SCARBOROUGH: -- later -- but the thing is, a president always sends a message to the world. There are -- I know this is hard to believe -- there are very evil people in the world who want to kill Americans, and they look for an opportunity at all times for weakness. When they find weakness, they exploit it. That's the danger. No, Daniel Ortega can't hurt us. But if the president's seen as weak, that can hurt you, me, New York City, everybody.

[...]

BUCHANAN: Well, let me say this: I agree with a lot of what Obama and [Secretary of State] Hillary [Clinton] are doing in terms of policy. But I think he allowed himself to be disrespected. The perception was he was being made a mockery of down there. Chavez was up there putting that stupid anti-American book in his face. He gets lectured for 90 -- for 50 minutes. Then he goes over to [Bolivian President Evo] Morales and talks about how wonderful it is that he's an indigenous -- Morales is an ethno-nationalist. He believes the Spanish and the white people should be put down because they've run things.

What is he doing? What I wanted him to be, Joe, was be the president of the United States. Jack Kennedy at Vienna, that first summit, Khrushchev pushed him around, took the measure of him. Right out of there you went to the Berlin Wall, you went to that 58-megaton explosion --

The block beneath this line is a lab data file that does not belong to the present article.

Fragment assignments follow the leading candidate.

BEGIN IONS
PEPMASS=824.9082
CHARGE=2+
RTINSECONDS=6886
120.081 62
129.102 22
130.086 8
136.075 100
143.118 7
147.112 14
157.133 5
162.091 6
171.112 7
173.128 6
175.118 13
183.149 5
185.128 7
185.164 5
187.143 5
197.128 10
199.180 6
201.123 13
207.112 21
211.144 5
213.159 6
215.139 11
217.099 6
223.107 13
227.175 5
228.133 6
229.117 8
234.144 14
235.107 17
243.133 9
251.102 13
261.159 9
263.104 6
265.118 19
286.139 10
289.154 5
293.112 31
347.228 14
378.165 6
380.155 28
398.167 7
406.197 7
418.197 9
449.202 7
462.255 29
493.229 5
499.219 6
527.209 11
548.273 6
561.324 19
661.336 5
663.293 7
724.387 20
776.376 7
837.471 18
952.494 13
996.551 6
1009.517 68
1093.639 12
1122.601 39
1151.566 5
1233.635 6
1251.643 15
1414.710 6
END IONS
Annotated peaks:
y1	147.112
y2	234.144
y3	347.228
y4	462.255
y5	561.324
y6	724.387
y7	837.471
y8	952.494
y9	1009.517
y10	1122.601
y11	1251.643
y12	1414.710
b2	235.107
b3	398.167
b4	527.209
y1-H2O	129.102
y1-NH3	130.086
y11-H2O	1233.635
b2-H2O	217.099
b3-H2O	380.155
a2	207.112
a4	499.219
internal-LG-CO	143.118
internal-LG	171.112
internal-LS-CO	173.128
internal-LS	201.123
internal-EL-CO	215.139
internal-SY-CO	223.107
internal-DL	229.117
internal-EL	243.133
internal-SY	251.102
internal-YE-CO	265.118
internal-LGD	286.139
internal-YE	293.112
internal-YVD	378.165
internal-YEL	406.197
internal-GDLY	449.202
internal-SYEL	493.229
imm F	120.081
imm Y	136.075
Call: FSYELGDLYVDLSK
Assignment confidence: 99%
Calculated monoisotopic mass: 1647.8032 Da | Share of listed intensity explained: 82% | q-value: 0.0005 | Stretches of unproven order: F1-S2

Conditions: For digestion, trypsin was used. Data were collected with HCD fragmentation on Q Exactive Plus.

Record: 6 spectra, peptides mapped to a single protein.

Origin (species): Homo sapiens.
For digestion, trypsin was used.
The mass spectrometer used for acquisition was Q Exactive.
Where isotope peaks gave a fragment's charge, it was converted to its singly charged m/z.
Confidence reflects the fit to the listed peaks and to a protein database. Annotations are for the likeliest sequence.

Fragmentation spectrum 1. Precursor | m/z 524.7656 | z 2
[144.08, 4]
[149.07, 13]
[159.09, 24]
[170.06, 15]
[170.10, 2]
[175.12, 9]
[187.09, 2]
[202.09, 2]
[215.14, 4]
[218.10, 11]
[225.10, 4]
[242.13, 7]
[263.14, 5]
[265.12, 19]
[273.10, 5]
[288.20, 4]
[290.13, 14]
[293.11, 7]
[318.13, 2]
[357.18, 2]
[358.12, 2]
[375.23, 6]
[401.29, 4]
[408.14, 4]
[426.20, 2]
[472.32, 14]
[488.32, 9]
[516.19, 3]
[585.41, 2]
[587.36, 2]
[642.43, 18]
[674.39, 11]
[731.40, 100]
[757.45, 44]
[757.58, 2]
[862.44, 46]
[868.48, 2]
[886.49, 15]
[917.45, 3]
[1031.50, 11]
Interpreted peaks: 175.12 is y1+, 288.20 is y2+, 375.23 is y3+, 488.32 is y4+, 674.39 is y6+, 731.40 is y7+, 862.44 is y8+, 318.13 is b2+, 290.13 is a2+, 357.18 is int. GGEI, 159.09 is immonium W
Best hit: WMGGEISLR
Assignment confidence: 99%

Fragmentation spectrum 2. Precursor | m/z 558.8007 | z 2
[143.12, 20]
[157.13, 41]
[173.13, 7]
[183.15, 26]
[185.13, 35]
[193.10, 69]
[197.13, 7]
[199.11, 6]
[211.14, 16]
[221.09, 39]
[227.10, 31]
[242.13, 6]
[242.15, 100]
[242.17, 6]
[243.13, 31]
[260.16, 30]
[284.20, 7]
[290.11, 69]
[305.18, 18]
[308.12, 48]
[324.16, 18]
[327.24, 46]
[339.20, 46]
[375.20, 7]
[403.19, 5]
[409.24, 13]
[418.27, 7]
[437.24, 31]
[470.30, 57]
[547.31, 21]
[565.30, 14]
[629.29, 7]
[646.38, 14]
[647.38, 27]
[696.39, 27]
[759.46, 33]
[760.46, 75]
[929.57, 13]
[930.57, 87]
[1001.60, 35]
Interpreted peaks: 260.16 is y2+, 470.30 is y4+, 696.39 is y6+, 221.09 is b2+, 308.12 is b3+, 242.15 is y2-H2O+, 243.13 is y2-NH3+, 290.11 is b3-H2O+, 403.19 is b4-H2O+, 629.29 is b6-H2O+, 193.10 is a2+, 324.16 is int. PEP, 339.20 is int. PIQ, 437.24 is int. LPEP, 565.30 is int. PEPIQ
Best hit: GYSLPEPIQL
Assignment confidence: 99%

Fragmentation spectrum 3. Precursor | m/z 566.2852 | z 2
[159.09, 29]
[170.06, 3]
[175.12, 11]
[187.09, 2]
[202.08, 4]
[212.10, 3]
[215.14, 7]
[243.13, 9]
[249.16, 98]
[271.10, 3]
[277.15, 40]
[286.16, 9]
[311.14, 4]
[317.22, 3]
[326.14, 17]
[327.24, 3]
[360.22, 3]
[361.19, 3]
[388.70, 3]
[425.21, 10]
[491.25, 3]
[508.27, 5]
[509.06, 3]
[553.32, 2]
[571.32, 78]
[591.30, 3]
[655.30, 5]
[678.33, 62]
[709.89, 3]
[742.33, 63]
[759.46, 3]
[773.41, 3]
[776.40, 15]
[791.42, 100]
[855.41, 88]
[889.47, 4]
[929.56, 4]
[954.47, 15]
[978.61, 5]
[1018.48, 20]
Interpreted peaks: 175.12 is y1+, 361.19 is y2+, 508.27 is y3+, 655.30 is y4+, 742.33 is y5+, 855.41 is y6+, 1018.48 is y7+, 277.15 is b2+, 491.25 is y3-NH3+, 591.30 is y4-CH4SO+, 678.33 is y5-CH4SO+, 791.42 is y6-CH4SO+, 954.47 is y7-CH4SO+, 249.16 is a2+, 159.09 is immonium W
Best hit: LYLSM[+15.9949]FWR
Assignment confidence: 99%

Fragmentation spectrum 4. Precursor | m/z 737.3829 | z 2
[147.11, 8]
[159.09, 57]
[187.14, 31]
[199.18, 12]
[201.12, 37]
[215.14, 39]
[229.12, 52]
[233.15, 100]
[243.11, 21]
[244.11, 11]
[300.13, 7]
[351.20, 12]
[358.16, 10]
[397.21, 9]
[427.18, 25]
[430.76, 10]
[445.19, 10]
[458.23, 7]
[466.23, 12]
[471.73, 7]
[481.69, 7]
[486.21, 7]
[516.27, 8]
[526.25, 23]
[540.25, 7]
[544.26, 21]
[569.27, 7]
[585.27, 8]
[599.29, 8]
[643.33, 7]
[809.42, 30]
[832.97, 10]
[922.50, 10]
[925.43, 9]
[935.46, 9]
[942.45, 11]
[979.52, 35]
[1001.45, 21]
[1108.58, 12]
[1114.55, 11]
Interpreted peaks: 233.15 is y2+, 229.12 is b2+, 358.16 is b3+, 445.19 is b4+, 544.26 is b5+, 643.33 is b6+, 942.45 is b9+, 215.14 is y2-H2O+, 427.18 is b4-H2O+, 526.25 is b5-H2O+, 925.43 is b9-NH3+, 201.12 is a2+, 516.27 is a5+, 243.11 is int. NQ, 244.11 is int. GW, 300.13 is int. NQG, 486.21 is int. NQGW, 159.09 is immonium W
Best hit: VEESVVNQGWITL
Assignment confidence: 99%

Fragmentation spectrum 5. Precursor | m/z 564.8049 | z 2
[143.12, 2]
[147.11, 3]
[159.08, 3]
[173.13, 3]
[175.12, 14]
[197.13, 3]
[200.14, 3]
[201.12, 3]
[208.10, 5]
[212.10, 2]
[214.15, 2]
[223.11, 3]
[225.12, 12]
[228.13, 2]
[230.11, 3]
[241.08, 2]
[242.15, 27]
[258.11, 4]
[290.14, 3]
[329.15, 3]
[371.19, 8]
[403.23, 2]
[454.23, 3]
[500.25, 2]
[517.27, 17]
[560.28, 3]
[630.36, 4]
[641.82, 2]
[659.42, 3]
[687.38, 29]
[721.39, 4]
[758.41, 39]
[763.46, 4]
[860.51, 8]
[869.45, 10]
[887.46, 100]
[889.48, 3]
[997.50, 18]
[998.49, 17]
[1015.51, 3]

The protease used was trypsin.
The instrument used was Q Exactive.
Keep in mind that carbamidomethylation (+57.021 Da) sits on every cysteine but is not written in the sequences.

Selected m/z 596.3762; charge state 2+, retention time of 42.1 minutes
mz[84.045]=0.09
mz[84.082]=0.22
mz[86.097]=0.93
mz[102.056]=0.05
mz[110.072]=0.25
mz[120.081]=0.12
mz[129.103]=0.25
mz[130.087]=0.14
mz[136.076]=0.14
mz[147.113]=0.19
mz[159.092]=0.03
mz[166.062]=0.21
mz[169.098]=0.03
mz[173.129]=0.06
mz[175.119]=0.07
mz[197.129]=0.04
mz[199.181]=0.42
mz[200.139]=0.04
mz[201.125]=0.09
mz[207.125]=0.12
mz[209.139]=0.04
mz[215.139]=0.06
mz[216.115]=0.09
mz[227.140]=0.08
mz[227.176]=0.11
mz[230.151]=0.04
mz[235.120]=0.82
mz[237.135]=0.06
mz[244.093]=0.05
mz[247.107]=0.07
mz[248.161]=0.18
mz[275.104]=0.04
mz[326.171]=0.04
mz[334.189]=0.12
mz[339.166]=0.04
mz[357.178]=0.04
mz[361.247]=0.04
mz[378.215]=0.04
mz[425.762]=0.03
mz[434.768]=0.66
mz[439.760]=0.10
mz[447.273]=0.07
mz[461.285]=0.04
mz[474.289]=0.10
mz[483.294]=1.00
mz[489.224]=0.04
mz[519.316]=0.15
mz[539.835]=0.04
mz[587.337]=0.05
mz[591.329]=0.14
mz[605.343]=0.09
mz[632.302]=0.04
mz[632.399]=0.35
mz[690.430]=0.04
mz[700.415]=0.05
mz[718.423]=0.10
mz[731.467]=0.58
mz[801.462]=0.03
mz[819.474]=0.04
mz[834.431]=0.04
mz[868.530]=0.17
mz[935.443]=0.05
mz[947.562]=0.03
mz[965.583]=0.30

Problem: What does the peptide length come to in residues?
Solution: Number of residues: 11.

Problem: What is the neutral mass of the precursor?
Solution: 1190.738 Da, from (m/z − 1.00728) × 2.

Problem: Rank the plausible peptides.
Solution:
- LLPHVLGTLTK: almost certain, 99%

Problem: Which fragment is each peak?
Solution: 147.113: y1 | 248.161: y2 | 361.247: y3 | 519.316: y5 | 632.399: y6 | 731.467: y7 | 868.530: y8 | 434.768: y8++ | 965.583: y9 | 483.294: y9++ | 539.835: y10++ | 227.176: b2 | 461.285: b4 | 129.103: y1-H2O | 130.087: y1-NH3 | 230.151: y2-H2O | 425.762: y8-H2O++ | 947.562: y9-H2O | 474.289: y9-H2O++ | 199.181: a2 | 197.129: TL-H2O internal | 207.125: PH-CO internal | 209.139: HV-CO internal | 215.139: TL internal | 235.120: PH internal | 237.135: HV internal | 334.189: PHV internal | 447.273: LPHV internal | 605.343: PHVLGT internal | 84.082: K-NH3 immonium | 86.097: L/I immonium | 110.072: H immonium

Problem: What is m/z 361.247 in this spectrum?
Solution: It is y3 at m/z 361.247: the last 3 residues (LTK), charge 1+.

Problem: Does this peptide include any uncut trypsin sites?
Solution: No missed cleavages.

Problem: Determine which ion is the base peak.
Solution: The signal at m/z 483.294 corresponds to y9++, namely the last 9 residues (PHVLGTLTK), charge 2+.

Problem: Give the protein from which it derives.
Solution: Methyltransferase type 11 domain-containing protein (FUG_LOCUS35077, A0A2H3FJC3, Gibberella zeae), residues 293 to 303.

SCARBOROUGH: Right.

BUCHANAN: -- you went to the Cuban Missile Crisis. I think Barack Obama has come off as the kid on the schoolyard that can be pushed around because he's too sweet.

BRZEZINSKI: No. No, no, no.

SCARBOROUGH: You need to be careful about the signals you send.

From the April 20 edition of NBC's Today:

VIEIRA: What do you take away from the president's visit to Latin America? What do you think his goals were? And in your estimation, was it a successful trip?

GINGRICH: Well, I think first of all, the importance of the Chavez smile and handshake is illustrated by your report just now, on the jump in the book sales from number 54,000 to number two. Everywhere in Latin America, enemies of America are going to use the picture of Chavez smiling and being with the president as proof that Chavez is now legitimate, that he's acceptable. He is a dictatorial figure; he is an anti-American figure.